"When I took over in 2007, our biggest custom came from the banks and the construction sector, so obviously when the crash came we had to adjust fairly rapidly. That meant focusing on sectors that were doing well, such as pharmaceuticals and IT, and we've been successful with that.
"I honestly think the line that 'NAMA is putting us out of business' is a lazy excuse.
"When demand drops, prices will drop, that's the reality.
"Demand dropped, but I don't think it was NAMA or anything like that. It was as a consequence of the downturn.
"We know there was a massive amount of golf courses built during the boom and we know a lot of them weren't built for commercial reasons – they were built for tax breaks and in a lot of cases I don't think people actually looked to see if they would be commercially viable businesses on their own.
"The upshot of that was when the crash came, these guys were not prepared at all," he adds.
Mr Webster hardly holds himself up as having all the answers, but he makes clear that, in his mind, competitors have sacrificed basic business principles and have paid the price for it.
"When a restaurant or hotel starts to cut back on its service levels, they seem to go out of business very quickly. You need to identify the type of customer you want and go after them relentlessly.
"Too many businesses don't seem to know who they want to attract.
"They try to be all things to all people and as a result end up falling between two stools."
Mr Webster is only 41, but he has been in the hospitality sector for coming on 20 years. A native of Tallaght, Dublin, he moved to the UK at the age of 17 to study and hasn't looked back since.
"I was on the Marriot graduate programme and became their youngest general manager at 27 when I took over the Marriot in Peterborough. That was probably more a reflection on the lack of candidates for the job so the young ambitious guy got it," he claims.
A spell with Hilton followed, before he became general manager of The Belfry resort in 2003. The Belfry was well known as a Ryder Cup venue by then. It must have been a baptism of fire for a man who had never run a resort-style hotel before? Mr Webster, however, disagrees.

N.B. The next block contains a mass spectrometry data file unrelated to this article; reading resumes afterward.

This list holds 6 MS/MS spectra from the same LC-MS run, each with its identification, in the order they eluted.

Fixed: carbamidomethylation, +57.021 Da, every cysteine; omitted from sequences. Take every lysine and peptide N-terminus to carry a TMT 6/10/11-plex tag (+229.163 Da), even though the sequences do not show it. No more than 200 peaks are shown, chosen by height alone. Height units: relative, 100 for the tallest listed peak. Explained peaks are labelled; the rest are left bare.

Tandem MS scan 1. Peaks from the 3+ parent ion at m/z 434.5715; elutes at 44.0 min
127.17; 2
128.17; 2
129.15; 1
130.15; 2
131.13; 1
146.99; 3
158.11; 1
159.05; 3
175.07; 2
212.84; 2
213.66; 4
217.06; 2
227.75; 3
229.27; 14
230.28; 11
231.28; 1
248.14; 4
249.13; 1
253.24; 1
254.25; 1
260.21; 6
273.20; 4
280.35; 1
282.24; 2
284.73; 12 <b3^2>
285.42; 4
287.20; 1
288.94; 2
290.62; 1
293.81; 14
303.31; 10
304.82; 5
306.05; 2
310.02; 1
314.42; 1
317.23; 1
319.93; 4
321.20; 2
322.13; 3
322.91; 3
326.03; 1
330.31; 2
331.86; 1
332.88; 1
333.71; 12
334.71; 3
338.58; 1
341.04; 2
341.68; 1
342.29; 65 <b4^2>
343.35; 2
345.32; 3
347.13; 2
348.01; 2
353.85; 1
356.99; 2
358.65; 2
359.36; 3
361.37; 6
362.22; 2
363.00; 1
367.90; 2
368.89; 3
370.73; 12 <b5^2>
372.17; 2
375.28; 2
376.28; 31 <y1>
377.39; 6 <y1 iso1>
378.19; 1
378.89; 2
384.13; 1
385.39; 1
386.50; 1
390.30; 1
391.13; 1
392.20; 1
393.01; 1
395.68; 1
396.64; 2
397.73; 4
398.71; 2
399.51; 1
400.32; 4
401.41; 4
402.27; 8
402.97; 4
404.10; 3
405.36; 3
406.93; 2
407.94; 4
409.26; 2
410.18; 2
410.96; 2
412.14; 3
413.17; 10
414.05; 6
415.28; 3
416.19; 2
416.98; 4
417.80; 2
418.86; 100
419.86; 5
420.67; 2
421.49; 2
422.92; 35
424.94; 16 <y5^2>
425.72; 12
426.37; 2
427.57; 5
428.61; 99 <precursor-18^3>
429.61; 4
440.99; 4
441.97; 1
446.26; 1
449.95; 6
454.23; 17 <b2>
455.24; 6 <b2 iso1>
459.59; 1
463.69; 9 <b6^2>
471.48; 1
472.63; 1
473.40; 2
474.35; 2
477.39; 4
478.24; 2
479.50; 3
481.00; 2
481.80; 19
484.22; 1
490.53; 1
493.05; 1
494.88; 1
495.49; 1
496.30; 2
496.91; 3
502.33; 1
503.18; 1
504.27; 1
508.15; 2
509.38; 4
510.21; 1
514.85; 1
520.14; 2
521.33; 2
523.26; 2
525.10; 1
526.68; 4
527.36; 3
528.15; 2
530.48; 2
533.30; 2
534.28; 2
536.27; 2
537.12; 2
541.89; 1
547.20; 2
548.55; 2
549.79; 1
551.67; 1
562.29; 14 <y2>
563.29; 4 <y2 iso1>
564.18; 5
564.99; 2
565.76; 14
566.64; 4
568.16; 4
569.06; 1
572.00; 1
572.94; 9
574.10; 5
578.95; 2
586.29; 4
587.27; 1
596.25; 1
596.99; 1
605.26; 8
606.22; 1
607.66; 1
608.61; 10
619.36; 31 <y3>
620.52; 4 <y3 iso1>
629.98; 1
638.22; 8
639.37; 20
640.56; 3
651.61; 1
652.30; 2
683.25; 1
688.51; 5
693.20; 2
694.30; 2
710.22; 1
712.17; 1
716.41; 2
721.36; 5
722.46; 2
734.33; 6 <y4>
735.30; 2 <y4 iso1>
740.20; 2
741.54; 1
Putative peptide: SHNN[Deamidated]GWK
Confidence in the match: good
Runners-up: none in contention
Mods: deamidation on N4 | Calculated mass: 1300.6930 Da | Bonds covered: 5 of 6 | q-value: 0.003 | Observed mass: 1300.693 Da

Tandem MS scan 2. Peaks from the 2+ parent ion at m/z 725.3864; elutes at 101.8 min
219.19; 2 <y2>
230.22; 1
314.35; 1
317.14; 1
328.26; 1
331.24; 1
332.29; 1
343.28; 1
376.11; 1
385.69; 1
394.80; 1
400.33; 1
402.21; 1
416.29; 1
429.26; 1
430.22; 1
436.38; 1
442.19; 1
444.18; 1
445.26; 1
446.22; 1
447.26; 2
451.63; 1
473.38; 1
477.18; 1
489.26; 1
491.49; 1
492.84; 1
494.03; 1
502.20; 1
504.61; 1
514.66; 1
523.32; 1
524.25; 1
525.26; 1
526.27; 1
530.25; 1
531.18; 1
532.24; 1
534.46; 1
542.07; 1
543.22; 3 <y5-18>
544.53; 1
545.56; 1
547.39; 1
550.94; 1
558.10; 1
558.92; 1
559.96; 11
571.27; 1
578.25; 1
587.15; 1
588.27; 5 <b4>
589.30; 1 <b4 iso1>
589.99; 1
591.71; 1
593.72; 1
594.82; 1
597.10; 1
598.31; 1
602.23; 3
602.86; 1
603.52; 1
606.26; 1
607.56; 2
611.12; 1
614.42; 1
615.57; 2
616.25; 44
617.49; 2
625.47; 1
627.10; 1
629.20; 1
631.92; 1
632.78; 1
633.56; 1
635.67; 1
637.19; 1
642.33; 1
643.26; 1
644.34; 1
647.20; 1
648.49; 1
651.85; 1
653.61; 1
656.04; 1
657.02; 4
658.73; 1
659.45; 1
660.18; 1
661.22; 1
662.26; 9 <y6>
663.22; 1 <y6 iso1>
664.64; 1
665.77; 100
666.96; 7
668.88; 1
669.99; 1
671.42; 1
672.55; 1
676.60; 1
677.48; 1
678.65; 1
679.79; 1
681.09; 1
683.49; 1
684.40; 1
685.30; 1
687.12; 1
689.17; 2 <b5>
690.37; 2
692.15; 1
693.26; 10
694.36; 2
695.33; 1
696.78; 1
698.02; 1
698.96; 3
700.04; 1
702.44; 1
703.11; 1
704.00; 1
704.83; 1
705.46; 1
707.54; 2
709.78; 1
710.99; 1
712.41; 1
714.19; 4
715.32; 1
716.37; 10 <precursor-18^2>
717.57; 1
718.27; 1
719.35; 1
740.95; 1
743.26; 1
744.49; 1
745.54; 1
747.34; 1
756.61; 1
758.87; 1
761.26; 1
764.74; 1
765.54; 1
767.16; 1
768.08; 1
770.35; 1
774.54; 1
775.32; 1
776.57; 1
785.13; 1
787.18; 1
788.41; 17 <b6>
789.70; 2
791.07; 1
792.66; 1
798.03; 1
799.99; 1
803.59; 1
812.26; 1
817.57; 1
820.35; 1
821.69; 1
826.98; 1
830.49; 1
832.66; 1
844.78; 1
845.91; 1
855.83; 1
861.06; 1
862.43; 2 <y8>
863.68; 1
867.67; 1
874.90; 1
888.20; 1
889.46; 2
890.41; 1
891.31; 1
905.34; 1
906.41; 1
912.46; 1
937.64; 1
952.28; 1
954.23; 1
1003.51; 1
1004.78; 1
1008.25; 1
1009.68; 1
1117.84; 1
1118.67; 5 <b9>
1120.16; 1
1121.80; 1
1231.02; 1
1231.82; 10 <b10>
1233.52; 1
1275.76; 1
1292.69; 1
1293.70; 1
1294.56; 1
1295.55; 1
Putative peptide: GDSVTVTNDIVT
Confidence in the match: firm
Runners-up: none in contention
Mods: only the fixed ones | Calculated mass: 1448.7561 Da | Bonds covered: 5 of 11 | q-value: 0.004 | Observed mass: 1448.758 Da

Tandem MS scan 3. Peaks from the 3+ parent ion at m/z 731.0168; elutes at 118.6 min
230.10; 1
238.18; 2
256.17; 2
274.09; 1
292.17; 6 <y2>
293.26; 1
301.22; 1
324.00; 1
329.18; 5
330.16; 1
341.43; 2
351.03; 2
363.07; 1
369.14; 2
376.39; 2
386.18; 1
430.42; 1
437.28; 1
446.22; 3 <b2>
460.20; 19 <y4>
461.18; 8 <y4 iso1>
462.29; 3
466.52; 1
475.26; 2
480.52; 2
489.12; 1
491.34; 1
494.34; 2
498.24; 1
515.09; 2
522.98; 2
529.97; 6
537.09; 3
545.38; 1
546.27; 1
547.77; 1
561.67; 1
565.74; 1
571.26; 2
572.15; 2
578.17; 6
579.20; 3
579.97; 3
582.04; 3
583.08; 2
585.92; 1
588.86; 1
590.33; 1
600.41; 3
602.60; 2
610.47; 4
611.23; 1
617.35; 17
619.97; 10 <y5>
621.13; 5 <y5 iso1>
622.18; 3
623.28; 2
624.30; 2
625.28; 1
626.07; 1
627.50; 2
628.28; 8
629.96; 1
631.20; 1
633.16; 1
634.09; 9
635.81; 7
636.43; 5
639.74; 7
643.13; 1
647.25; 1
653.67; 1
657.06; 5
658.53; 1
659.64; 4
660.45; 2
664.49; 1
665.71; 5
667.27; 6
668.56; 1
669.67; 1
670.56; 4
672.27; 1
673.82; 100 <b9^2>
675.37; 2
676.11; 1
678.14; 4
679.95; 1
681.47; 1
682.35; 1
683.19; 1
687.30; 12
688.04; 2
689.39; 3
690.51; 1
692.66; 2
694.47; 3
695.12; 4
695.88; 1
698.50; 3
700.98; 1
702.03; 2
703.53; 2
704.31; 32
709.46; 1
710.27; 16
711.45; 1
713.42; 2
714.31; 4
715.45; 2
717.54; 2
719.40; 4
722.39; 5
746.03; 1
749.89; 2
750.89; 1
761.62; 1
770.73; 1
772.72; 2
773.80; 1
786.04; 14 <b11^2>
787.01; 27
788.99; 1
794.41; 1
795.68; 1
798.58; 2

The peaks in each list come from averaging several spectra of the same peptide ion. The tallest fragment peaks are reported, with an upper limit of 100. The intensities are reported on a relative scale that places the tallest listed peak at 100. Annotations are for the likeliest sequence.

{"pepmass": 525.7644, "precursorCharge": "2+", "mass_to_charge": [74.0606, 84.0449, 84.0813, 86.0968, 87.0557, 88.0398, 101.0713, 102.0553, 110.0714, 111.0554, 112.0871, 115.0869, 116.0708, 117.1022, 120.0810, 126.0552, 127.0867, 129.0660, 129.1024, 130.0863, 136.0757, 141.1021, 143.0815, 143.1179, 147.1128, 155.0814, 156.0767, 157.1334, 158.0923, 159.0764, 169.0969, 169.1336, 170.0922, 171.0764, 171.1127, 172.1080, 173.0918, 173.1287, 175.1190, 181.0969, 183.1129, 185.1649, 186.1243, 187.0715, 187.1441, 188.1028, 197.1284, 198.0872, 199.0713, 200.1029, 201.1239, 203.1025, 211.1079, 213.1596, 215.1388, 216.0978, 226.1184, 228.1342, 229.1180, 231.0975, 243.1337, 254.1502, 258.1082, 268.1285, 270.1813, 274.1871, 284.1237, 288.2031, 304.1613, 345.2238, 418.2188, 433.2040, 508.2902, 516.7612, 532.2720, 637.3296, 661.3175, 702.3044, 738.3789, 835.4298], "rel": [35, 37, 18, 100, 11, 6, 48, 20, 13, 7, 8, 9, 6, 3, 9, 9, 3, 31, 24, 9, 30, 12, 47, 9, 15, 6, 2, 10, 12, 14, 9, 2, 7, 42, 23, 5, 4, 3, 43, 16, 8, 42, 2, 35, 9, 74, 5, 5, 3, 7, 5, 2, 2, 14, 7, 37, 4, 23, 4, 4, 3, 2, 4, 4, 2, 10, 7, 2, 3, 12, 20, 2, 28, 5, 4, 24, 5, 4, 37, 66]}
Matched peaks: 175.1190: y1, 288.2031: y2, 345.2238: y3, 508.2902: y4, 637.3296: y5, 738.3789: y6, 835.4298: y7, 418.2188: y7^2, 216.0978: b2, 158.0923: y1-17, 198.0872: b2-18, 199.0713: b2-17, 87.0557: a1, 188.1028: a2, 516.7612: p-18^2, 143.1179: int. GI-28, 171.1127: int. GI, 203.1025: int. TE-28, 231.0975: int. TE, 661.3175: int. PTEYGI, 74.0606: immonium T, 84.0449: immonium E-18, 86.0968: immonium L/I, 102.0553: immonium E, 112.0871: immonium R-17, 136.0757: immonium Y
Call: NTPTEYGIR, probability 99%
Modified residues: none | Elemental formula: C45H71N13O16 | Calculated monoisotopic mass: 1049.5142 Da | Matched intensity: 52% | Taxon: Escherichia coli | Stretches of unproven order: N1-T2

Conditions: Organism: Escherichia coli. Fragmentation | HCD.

"At its heart, a hotel is a very simple business. You need to attract customers and provide such a good service that they come back.
"The only big difference is the golf course side of it and the maintenance that goes with it. The business principles are the same, however.
"Now, I'm not going to go in and tell the greenkeepers what to do, but it's a bit like dealing with a chef at a hotel in the centre of town.
"They are the experts – I set the parameters and tell them what I want, but I trust them to produce quality products."
Trying to manage a resort in a downturn means Mr Webster is acutely aware of the state of the economy, and it is clear to him the Government isn't doing enough to create jobs.
"The Government doesn't create jobs, private enterprise does. What politicians can do is create a business environment where companies feel they can safely take on more staff.
"That means lower rates for business: high taxes never encourage investment.
"We see politicians turning up for every last jobs announcement but it's crazy. Give businesses the stable environment to grow and create jobs and they will do that."
Knowing the Montgomery course where the open is being held, who does Mr Webster think will win it all this year?
"Hopefully one of the Irish guys, but I'd love to see Shane Lowry do it. He's our travelling professional and local boy, so if he could pull it off, then that would be really something."